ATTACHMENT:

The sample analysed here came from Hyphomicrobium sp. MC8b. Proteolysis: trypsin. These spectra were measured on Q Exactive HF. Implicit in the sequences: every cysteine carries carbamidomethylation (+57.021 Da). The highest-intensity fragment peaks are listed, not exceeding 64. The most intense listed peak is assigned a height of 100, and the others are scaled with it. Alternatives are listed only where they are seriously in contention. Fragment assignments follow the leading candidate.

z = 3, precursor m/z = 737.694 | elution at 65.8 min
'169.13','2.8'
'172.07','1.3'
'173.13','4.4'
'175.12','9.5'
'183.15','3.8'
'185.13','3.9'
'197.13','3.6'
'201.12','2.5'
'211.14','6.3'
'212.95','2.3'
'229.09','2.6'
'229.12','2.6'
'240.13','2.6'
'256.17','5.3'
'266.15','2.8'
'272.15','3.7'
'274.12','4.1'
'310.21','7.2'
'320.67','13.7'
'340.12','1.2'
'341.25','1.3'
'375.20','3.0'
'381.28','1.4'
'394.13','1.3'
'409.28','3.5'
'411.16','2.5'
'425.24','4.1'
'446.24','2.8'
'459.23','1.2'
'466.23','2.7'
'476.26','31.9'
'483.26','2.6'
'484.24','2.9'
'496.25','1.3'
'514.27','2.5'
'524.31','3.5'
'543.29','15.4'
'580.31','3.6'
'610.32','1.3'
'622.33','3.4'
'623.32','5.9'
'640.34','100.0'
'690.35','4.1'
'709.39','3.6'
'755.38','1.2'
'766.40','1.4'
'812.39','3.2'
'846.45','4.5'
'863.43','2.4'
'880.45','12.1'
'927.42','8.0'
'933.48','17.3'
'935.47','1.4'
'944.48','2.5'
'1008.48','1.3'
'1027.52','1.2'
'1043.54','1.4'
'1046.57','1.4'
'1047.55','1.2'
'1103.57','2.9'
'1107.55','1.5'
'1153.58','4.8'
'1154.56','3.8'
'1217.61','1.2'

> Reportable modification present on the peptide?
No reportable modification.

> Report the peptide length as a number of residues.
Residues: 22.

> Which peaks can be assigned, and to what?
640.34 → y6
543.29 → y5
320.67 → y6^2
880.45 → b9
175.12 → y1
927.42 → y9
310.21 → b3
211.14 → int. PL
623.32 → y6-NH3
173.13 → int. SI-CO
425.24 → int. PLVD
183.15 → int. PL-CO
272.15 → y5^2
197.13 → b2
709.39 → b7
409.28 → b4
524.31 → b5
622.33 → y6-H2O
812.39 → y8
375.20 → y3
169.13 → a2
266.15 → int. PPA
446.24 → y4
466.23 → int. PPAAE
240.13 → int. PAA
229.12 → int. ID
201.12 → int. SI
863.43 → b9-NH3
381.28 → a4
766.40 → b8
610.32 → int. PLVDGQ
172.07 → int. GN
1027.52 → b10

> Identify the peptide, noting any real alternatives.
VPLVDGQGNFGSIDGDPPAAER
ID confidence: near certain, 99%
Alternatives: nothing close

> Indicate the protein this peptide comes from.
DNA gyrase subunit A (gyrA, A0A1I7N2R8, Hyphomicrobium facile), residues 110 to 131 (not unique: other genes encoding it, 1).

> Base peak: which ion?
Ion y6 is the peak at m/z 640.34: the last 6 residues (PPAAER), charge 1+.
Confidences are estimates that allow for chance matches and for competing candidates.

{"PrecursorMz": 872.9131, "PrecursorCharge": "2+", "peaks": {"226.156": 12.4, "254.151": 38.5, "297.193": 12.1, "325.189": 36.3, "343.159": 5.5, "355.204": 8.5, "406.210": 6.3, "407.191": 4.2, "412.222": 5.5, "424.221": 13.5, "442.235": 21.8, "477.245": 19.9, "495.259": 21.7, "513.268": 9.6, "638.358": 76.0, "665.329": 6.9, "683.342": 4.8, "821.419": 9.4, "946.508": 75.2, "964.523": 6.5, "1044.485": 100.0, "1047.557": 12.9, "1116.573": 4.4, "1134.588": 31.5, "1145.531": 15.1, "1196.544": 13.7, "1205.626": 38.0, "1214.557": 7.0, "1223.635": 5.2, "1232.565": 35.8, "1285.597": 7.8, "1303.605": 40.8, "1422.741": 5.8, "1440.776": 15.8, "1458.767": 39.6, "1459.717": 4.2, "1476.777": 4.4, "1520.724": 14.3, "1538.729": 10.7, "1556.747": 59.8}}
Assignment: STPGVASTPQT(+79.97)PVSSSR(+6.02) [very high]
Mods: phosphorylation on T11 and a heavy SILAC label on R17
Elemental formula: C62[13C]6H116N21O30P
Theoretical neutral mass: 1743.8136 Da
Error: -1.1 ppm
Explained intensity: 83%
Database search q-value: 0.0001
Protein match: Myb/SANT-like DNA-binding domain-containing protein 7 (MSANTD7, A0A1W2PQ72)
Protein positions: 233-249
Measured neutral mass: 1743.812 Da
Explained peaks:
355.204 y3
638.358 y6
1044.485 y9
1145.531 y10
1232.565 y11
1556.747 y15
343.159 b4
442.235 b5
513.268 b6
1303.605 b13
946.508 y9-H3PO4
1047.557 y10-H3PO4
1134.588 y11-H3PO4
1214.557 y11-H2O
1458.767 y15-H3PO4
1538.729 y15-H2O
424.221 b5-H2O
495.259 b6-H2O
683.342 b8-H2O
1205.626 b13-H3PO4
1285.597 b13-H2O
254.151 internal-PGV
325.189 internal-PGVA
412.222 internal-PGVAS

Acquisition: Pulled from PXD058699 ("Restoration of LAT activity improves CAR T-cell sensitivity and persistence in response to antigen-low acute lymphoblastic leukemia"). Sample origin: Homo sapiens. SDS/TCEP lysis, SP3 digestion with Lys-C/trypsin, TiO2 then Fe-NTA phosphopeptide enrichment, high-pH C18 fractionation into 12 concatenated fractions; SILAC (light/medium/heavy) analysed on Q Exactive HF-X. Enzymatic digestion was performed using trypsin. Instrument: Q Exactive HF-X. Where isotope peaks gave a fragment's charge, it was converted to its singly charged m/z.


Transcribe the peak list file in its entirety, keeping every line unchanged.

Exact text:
The sample analysed here came from Hyphomicrobium sp. MC8b. Proteolysis: trypsin. These spectra were measured on Q Exactive HF. Implicit in the sequences: every cysteine carries carbamidomethylation (+57.021 Da). The highest-intensity fragment peaks are listed, not exceeding 64. The most intense listed peak is assigned a height of 100, and the others are scaled with it. Alternatives are listed only where they are seriously in contention. Fragment assignments follow the leading candidate.

z = 3, precursor m/z = 737.694 | elution at 65.8 min
'169.13','2.8'
'172.07','1.3'
'173.13','4.4'
'175.12','9.5'
'183.15','3.8'
'185.13','3.9'
'197.13','3.6'
'201.12','2.5'
'211.14','6.3'
'212.95','2.3'
'229.09','2.6'
'229.12','2.6'
'240.13','2.6'
'256.17','5.3'
'266.15','2.8'
'272.15','3.7'
'274.12','4.1'
'310.21','7.2'
'320.67','13.7'
'340.12','1.2'
'341.25','1.3'
'375.20','3.0'
'381.28','1.4'
'394.13','1.3'
'409.28','3.5'
'411.16','2.5'
'425.24','4.1'
'446.24','2.8'
'459.23','1.2'
'466.23','2.7'
'476.26','31.9'
'483.26','2.6'
'484.24','2.9'
'496.25','1.3'
'514.27','2.5'
'524.31','3.5'
'543.29','15.4'
'580.31','3.6'
'610.32','1.3'
'622.33','3.4'
'623.32','5.9'
'640.34','100.0'
'690.35','4.1'
'709.39','3.6'
'755.38','1.2'
'766.40','1.4'
'812.39','3.2'
'846.45','4.5'
'863.43','2.4'
'880.45','12.1'
'927.42','8.0'
'933.48','17.3'
'935.47','1.4'
'944.48','2.5'
'1008.48','1.3'
'1027.52','1.2'
'1043.54','1.4'
'1046.57','1.4'
'1047.55','1.2'
'1103.57','2.9'
'1107.55','1.5'
'1153.58','4.8'
'1154.56','3.8'
'1217.61','1.2'

> Reportable modification present on the peptide?
No reportable modification.

> Report the peptide length as a number of residues.
Residues: 22.

> Which peaks can be assigned, and to what?
640.34 → y6
543.29 → y5
320.67 → y6^2
880.45 → b9
175.12 → y1
927.42 → y9
310.21 → b3
211.14 → int. PL
623.32 → y6-NH3
173.13 → int. SI-CO
425.24 → int. PLVD
183.15 → int. PL-CO
272.15 → y5^2
197.13 → b2
709.39 → b7
409.28 → b4
524.31 → b5
622.33 → y6-H2O
812.39 → y8
375.20 → y3
169.13 → a2
266.15 → int. PPA
446.24 → y4
466.23 → int. PPAAE
240.13 → int. PAA
229.12 → int. ID
201.12 → int. SI
863.43 → b9-NH3
381.28 → a4
766.40 → b8
610.32 → int. PLVDGQ
172.07 → int. GN
1027.52 → b10

> Identify the peptide, noting any real alternatives.
VPLVDGQGNFGSIDGDPPAAER
ID confidence: near certain, 99%
Alternatives: nothing close

> Indicate the protein this peptide comes from.
DNA gyrase subunit A (gyrA, A0A1I7N2R8, Hyphomicrobium facile), residues 110 to 131 (not unique: other genes encoding it, 1).

> Base peak: which ion?
Ion y6 is the peak at m/z 640.34: the last 6 residues (PPAAER), charge 1+.
Confidences are estimates that allow for chance matches and for competing candidates.

{"PrecursorMz": 872.9131, "PrecursorCharge": "2+", "peaks": {"226.156": 12.4, "254.151": 38.5, "297.193": 12.1, "325.189": 36.3, "343.159": 5.5, "355.204": 8.5, "406.210": 6.3, "407.191": 4.2, "412.222": 5.5, "424.221": 13.5, "442.235": 21.8, "477.245": 19.9, "495.259": 21.7, "513.268": 9.6, "638.358": 76.0, "665.329": 6.9, "683.342": 4.8, "821.419": 9.4, "946.508": 75.2, "964.523": 6.5, "1044.485": 100.0, "1047.557": 12.9, "1116.573": 4.4, "1134.588": 31.5, "1145.531": 15.1, "1196.544": 13.7, "1205.626": 38.0, "1214.557": 7.0, "1223.635": 5.2, "1232.565": 35.8, "1285.597": 7.8, "1303.605": 40.8, "1422.741": 5.8, "1440.776": 15.8, "1458.767": 39.6, "1459.717": 4.2, "1476.777": 4.4, "1520.724": 14.3, "1538.729": 10.7, "1556.747": 59.8}}
Assignment: STPGVASTPQT(+79.97)PVSSSR(+6.02) [very high]
Mods: phosphorylation on T11 and a heavy SILAC label on R17
Elemental formula: C62[13C]6H116N21O30P
Theoretical neutral mass: 1743.8136 Da
Error: -1.1 ppm
Explained intensity: 83%
Database search q-value: 0.0001
Protein match: Myb/SANT-like DNA-binding domain-containing protein 7 (MSANTD7, A0A1W2PQ72)
Protein positions: 233-249
Measured neutral mass: 1743.812 Da
Explained peaks:
355.204 y3
638.358 y6
1044.485 y9
1145.531 y10
1232.565 y11
1556.747 y15
343.159 b4
442.235 b5
513.268 b6
1303.605 b13
946.508 y9-H3PO4
1047.557 y10-H3PO4
1134.588 y11-H3PO4
1214.557 y11-H2O
1458.767 y15-H3PO4
1538.729 y15-H2O
424.221 b5-H2O
495.259 b6-H2O
683.342 b8-H2O
1205.626 b13-H3PO4
1285.597 b13-H2O
254.151 internal-PGV
325.189 internal-PGVA
412.222 internal-PGVAS

Acquisition: Pulled from PXD058699 ("Restoration of LAT activity improves CAR T-cell sensitivity and persistence in response to antigen-low acute lymphoblastic leukemia"). Sample origin: Homo sapiens. SDS/TCEP lysis, SP3 digestion with Lys-C/trypsin, TiO2 then Fe-NTA phosphopeptide enrichment, high-pH C18 fractionation into 12 concatenated fractions; SILAC (light/medium/heavy) analysed on Q Exactive HF-X. Enzymatic digestion was performed using trypsin. Instrument: Q Exactive HF-X. Where isotope peaks gave a fragment's charge, it was converted to its singly charged m/z.